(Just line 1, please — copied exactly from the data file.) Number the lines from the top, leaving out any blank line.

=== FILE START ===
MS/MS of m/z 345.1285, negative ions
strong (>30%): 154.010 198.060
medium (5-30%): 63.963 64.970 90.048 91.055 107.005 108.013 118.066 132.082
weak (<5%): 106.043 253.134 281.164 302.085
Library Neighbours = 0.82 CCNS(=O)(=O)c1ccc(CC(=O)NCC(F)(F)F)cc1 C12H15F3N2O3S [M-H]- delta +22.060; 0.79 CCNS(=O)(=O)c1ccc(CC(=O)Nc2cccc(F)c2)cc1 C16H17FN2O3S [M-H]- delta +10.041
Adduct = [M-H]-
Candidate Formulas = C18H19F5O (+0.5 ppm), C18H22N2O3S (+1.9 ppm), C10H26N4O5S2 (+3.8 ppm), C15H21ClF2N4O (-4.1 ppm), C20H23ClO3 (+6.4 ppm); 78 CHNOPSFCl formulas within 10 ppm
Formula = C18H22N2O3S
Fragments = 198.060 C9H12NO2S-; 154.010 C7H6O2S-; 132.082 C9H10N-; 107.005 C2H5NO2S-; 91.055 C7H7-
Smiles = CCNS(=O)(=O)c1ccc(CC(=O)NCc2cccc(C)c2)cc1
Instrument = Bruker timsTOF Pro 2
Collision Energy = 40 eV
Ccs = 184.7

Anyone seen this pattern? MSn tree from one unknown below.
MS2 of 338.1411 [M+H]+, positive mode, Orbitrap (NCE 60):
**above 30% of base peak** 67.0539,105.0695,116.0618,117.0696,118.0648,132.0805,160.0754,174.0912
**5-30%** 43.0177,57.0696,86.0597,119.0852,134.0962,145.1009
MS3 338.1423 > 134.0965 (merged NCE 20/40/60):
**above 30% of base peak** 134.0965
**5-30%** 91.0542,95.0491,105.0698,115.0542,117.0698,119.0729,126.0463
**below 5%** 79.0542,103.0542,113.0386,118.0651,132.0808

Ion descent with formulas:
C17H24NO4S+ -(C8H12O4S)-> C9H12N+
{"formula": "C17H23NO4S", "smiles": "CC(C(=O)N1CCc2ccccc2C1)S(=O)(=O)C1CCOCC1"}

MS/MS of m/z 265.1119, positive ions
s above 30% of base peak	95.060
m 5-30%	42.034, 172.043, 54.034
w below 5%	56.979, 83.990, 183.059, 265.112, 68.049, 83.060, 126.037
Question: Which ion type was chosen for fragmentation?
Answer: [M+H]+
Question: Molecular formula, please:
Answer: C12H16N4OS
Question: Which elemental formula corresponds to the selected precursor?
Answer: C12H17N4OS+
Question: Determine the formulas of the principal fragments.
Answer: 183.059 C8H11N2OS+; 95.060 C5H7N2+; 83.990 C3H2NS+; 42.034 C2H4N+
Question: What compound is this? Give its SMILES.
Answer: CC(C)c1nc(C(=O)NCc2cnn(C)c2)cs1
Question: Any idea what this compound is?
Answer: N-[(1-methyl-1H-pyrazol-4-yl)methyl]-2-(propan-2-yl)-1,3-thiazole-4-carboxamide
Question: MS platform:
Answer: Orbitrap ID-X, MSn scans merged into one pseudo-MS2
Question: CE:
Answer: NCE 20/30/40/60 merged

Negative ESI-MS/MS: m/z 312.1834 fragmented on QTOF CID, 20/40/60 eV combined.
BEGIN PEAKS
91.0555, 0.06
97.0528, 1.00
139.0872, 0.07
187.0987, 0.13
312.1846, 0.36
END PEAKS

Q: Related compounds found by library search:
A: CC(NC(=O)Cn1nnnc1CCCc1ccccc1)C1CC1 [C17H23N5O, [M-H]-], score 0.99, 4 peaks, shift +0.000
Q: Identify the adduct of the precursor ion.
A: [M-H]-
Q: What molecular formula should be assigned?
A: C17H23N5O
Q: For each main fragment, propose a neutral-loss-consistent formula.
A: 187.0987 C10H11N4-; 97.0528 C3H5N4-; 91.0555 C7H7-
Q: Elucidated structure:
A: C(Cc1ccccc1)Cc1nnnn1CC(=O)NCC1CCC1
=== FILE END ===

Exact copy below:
MS/MS of m/z 345.1285, negative ions